There is another button mirroring this one on the left edge of the phone. It was programmed on my handset to take you to 3’s MusicStore. No doubt it is programmed differently when the mobile is bought from other operators.


The navigation key has a couple of hidden gems too. Tap its ‘up’ edge and a file viewer opens, while hitting its central select button when you are on the main screen opens up the phone’s icon driven main menu.


The screen itself is a little disappointing. It is clear and bright enough, and its 240 x 320 pixels and 262 thousand colours are standard fare. But it is a bit squeezed, measuring just 1.8 inches corner to corner and offering a visible viewing area I measured at 29mm wide and 38mm tall.


The K770i shades under the magic 100g weight mark, coming in at 95g, and it is pocket friendly being just 14mm thick, 105mm tall and 47mm wide.

When it comes to features we are talking plentiful but mid-range, rather than high-end. The 3G compatibility is accompanied by a front-facing camera for video calling and off 3’s portal, Web browsing was not too bad an experience given the small screen on this phone. Pages I tested were rendered to fit into the available screen space so that no horizontal scrolling was required. Text was pretty small, but you can push the screen into landscape format to make the most of it. In many cases the ‘text only’ view was preferable not only for download speed but also for readability.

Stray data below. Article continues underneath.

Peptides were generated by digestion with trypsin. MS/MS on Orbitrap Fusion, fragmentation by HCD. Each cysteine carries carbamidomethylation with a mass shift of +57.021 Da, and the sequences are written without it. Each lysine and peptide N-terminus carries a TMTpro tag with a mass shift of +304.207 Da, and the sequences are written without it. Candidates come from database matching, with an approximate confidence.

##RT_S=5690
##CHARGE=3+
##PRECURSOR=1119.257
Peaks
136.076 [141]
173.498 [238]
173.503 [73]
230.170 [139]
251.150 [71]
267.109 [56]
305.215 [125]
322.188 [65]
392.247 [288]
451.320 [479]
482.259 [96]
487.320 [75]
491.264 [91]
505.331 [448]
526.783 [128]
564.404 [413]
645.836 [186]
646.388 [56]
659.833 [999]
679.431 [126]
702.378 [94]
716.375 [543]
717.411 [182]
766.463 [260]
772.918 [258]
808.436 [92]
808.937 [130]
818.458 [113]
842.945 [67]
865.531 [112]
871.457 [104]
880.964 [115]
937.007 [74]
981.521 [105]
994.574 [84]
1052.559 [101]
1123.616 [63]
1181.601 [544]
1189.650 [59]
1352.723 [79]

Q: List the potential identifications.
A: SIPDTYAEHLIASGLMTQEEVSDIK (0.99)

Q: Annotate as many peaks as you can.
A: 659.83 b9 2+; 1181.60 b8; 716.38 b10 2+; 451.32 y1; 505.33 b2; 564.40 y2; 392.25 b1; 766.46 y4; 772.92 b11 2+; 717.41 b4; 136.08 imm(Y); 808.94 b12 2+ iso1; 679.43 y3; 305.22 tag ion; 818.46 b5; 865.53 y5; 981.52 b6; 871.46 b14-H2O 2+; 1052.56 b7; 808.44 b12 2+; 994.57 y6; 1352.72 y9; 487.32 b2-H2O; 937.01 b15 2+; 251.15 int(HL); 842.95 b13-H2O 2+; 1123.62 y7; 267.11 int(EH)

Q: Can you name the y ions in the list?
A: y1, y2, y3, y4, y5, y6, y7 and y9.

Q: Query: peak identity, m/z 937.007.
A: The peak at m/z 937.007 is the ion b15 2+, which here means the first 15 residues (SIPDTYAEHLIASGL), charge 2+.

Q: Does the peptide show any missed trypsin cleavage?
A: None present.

Counting up the features on this phone shows how far we have come in terms of defining mid-range handsets. There is oodles going on here.